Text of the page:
Published time: October 17, 2014 18:09
Edited time: October 17, 2014 18:45
U.S. Republican presidential candidate Congressman Ron Paul. (Reuters/Joe Skipper)
Concern over the spread of the Ebola virus in the United States is “way overblown” right now thanks to panic induced by mainstream media and the federal government, according to former Republican congressman and three-time presidential candidate Ron Paul.
Paul, known for his conservative libertarian stances against many forms of government intervention, said during an interview with Larry King's 'Politicking,' which airs on RT America, that while Ebola is serious, he is “concerned about the hysterical reaction we’re getting.”
“I think it’s important, but I think it’s way overblown. In comparison to other things, I think there are some other medical things that we ought to worry about,” Paul said, adding that Tuberculosis and HIV, to name two examples, are still very serious illnesses that are much more common than Ebola.
Asked to speak on US Centers for Disease Control and Prevention head Thomas Frieden’s comment that Ebola is the worst public health crisis since AIDs, Paul said any comparison between the two is “premature.”
“If he thinks [the latest Ebola outbreak] is as serious as AIDS, maybe, maybe someday we might look back and see it,” he said. “But right now, I don’t think it comes anywhere close. [AIDS] is a pandemic. [The US is] still losing 15,000 a year [to AIDS], and it’s really controllable if people understand the way AIDS is spread.”
Paul said the Obama’s administration’s decision to send thousands of US military troops to West Africa, the epicenter of the Ebola outbreak, was an odd but typical way for the US to address a medical crisis.
“We’re such a militant country. We get ourselves into all kinds of troubles economically and on foreign policy. And always the answer is military, military, and drop some bombs,” he said. “If anything, it could increase the chance of [Ebola] being spread.”
Paul lamented the hysteria over Ebola especially prevalent on cable news networks in the US.
“Right now, I think the panic is much more dangerous and will cause more harm than the disease itself.”
The former congressman added that government regulatory structures in the US have impeded the pharmaceutical industry’s progress in developing drugs to combat Ebola.
“In many ways, the government obstructs and prevents these things from happening, and I resent that somebody who is dying from cancer or an infection has to get bureaucratic permission from the government to say, ‘Yeah, I want to take a risk,’” he said. “That should be between the doctor and patient.”
Paul, a non-interventionist regarding American foreign policy, said President Barack Obama has handled “poorly” the rise of militant group Islamic State (also known as ISIS or ISIL), which, after fighting to control large swaths of Syria and Iraq, is now the target of US-led airstrikes.
“Bombing seven Muslim countries doesn’t win friends and influence people,” he said of US strikes in Pakistan, Yemen, Libya, Iraq, Syria, Afghanistan, and Somalia during Obama's time in the White House. “That tends to get people pretty angry at us.”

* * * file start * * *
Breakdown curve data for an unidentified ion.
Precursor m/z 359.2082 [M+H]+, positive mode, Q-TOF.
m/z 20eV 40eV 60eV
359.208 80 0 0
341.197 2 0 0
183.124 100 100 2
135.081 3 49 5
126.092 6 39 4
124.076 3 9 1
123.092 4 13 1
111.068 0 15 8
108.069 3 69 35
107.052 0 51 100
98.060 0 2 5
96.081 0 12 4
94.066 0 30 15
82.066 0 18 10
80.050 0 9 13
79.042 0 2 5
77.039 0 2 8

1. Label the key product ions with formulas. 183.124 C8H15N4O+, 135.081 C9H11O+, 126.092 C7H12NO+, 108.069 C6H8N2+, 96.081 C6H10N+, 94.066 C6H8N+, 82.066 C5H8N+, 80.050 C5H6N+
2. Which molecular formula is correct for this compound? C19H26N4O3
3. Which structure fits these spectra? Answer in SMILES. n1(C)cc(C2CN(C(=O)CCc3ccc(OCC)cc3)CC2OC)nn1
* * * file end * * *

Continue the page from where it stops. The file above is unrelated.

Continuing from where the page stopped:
“The growth of ISIS is the reflection of a deeply-flawed foreign policy,” Paul added. “And then when we see this violence, all we can do … is send more troops and drop more bombs and they don’t realize that that has something to do with the spread of the radicals, because the radicals aren’t happy with the government we put in place in Iraq. What a stupid policy and a stupid war. There was no Al-Qaeda in Iraq. So we’ve been participating in these conditions. We have given fodder to those people who want to build the ranks. And the more we do the bigger the ranks get. To me, it’s not a shocking surprise to find out that ISIS is doing well.”
Paul said that rather than continue to compound on past mistakes, he would pull out of the region.
“I’d come home as soon as possible because it’s a very serious problem over there, and I think we just muddy the waters,” he said. “I would do what Ronald Reagan did when the Marines got killed in Lebanon. He said he did not realize how irrational the people in that region were, and that if we had followed a non-interventionist policy, the Marines would still be alive. But he said he didn’t know it was so bad. If he had known about the conditions of the politics of that region, he [would have] never sent the Marines in.”
“Throwing in more bombs and killing more people makes no sense whatsoever,” he added.
King asked Paul about a recent poll that found 72 percent of Americans believe the US will send ground troops to fight Islamic State.
“Right now, the war propagandists are winning,” Paul responded.
“If you look at the major networks, if you look at everything the government says, if you look at two political parties, who is really resisting it? It has to do with the way they have played this recent violence of ISIS. This is emotional, but you don’t get a fair shake from the media, because the war propagandists are in charge.”
Islamic State, Paul admitted, is “very dangerous” but is only “a threat because we keep aggravating" the region.
Paul compared the rise of Islamic State following the US occupation of Iraq to the ascent of Al-Qaeda and the Taliban after the United States boosted mujahedeen fighters during the Soviet occupation of Afghanistan in the 1980s.
"We’re giving them incentive to get more members constantly,” he said.
On political gridlock in Washington, Paul said that while there is friction between the two parties given the dismal financial state of the US, Republicans and Democrats are actually too bipartisan when it comes to refusing accountability for the Federal Reserve and in advocating an interventionist foreign policy.
He said if elected president, former Secretary of State Hillary Clinton wouldn’t represent “any change in a positive sense.”